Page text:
BitTorrent user convicted over movie sharing

A man who used BitTorrent to distribute three films has been convicted of infringing copyright

A Hong Kong man has been convicted of copyright infringement for using the BitTorrent service to share firms, in what is believed to be the first case of its kind.

Chan Nai-Ming was found guilty of distributing three Hollywood films using BitTorrent's peer-to-peer file sharing technology, according to Taiwanese English-language newspaper The China Post.

The unemployed 38 year old used the software to distribute the copyrighted films — "Miss Congeniality", "Daredevil" and "Red Planet". He was arrested by customs officers in January 2005.

Nai-Ming pleaded not guilty to copyright infringement but was convicted after a four day trial. He will be sentenced on 7 November, 2005.

BitTorrent is one of the most popular software programs used to acquire large files over the Internet using peer-to-peer file sharing technology. The application was initially written by programmer Bram Cohen and is open source.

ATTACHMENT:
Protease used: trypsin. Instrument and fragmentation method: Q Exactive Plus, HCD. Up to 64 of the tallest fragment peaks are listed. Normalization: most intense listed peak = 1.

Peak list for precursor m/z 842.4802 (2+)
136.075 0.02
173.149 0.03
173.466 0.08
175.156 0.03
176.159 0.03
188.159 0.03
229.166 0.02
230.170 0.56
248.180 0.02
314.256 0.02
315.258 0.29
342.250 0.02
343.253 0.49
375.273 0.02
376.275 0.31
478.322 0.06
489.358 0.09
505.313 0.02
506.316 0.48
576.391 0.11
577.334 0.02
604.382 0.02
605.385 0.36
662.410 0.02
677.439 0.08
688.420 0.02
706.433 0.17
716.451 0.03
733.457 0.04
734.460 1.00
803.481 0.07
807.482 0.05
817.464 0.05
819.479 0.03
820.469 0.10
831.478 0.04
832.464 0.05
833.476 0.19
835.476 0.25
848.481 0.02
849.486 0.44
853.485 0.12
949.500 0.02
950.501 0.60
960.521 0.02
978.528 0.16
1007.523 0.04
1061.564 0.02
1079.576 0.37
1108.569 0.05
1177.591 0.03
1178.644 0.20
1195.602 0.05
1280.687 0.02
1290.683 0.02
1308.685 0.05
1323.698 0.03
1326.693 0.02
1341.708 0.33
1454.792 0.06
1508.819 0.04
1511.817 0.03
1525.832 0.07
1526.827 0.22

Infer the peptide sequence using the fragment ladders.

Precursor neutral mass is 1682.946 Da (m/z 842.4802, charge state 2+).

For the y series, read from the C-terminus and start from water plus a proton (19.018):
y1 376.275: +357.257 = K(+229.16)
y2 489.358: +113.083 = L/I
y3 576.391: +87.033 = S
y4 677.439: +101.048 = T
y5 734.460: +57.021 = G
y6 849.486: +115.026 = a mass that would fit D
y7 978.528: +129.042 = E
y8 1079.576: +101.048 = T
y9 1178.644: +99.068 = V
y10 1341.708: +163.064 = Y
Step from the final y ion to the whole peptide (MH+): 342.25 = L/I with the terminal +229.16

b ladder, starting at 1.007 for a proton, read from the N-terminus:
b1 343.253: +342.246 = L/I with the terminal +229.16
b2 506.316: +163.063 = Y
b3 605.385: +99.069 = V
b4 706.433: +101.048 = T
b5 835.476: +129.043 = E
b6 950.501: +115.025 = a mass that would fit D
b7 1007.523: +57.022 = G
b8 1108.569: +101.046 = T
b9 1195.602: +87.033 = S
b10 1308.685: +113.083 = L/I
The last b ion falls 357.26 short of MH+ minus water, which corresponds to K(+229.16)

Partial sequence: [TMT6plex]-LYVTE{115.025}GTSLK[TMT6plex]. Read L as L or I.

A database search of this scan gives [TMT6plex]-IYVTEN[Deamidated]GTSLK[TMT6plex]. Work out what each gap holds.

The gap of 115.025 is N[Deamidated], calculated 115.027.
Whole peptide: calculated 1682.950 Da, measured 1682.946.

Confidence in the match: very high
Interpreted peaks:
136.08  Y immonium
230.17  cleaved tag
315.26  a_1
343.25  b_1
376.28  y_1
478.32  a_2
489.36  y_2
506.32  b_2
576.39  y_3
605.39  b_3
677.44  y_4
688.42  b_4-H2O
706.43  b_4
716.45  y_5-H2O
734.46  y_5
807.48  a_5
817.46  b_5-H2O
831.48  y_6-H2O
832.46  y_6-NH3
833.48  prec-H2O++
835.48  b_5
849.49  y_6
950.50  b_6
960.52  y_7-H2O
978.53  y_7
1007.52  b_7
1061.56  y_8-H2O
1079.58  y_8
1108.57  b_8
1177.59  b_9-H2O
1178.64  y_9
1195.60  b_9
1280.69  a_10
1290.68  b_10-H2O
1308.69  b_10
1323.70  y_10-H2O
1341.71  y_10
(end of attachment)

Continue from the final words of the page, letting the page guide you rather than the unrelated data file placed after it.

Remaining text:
BitTorrent allows its users to download fragments of a large file from many other users, rather than just one. BitTorrent had relied on centralised tracker files to manage this process, but in May this year Cohen announced that they were no longer needed. BitTorrent has increasingly become a distribution channel for spyware and adware and has grown into one of the most widely used means of providing large files for download.

File sharing networks are coming under increasing pressure from the law, while increasing traffic has sparked a clampdown by recording companies and movie studios which have sued thousands of peer to peer users for copyright infringement over the past few years. The US Supreme Court ruled in June 2005 that peer-to-peer makers could be sued if they encourage users to copy material without permission.